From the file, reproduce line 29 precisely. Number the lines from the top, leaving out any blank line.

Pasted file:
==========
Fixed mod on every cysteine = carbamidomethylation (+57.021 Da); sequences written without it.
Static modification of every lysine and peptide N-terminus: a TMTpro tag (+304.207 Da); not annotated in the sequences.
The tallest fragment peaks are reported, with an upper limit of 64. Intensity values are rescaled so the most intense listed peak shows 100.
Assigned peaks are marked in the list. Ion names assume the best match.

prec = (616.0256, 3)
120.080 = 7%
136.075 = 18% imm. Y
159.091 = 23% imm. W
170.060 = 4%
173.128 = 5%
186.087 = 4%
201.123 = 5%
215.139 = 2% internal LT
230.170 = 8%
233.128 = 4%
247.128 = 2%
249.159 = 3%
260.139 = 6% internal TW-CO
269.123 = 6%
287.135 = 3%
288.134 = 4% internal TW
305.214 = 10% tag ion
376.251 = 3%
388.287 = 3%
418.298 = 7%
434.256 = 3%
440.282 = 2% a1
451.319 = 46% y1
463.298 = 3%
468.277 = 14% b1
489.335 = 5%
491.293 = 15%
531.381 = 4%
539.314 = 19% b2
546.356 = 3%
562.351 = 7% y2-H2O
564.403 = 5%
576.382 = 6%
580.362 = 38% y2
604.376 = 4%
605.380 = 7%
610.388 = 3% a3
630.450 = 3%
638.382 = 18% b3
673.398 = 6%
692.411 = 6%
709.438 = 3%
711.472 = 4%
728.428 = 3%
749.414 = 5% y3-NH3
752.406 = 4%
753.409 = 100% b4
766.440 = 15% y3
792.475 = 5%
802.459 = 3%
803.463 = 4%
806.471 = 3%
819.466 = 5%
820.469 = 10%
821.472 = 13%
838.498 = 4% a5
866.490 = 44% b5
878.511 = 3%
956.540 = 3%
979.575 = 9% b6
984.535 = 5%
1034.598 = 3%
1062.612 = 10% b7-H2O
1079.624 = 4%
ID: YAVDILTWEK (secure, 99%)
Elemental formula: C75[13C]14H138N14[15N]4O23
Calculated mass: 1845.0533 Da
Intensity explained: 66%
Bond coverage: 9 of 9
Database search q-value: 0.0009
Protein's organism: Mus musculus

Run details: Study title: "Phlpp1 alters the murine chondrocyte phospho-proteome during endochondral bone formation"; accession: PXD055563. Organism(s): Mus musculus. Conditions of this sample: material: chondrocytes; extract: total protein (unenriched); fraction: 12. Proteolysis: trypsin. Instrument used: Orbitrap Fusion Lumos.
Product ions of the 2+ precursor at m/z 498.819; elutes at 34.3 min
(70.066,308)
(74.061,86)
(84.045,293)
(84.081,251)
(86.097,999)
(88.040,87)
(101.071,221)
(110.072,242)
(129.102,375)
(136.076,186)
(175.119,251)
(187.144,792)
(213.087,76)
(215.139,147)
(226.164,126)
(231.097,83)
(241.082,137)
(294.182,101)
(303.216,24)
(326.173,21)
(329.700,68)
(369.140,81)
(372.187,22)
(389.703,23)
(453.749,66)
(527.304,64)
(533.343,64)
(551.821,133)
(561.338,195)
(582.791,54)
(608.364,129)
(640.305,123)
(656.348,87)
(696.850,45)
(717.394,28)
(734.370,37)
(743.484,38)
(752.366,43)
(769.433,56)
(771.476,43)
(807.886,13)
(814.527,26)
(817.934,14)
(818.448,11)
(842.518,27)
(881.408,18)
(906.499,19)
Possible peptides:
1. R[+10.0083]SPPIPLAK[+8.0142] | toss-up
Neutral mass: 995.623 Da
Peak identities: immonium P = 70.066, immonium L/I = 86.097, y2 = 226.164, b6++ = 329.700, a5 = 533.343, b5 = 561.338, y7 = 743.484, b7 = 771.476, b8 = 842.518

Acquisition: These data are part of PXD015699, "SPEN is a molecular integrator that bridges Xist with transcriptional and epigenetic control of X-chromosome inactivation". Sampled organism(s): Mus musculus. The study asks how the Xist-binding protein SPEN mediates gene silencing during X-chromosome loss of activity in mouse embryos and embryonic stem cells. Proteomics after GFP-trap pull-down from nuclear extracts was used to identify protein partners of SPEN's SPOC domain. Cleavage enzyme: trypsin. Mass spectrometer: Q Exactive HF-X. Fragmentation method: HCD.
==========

463.298 = 3%